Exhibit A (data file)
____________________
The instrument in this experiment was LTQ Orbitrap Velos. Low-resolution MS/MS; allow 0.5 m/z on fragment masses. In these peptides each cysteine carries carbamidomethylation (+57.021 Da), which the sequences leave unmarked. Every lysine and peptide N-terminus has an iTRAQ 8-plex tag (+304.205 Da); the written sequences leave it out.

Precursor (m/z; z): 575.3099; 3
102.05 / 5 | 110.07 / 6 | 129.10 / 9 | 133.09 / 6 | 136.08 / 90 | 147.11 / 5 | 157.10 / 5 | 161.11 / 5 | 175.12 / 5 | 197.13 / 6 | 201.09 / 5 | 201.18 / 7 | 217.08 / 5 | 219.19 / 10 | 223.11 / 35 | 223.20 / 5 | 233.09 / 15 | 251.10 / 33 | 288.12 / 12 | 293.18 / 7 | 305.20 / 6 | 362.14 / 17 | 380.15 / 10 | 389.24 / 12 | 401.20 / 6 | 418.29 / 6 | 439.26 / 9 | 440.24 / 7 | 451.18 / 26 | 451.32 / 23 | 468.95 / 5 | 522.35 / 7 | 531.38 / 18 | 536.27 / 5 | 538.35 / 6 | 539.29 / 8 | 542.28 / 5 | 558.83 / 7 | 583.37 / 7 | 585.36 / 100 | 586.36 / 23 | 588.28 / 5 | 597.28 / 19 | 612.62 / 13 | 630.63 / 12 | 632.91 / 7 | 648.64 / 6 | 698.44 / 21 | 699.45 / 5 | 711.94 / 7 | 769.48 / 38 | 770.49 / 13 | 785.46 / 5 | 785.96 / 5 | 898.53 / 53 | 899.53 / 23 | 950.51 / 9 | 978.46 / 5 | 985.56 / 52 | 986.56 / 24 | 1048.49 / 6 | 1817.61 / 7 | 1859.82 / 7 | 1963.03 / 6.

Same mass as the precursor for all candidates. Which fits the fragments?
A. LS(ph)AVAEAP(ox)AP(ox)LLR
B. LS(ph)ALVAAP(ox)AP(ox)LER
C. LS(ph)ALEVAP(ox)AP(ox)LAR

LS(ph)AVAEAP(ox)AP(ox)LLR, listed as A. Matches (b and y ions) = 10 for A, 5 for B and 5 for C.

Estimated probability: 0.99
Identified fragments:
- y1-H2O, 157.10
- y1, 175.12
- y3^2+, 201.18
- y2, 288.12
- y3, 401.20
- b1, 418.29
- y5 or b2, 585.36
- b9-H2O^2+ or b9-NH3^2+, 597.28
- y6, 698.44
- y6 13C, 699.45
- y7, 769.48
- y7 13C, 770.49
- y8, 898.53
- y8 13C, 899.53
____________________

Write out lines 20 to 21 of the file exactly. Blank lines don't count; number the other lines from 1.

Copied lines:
- y6 13C, 699.45
- y7, 769.48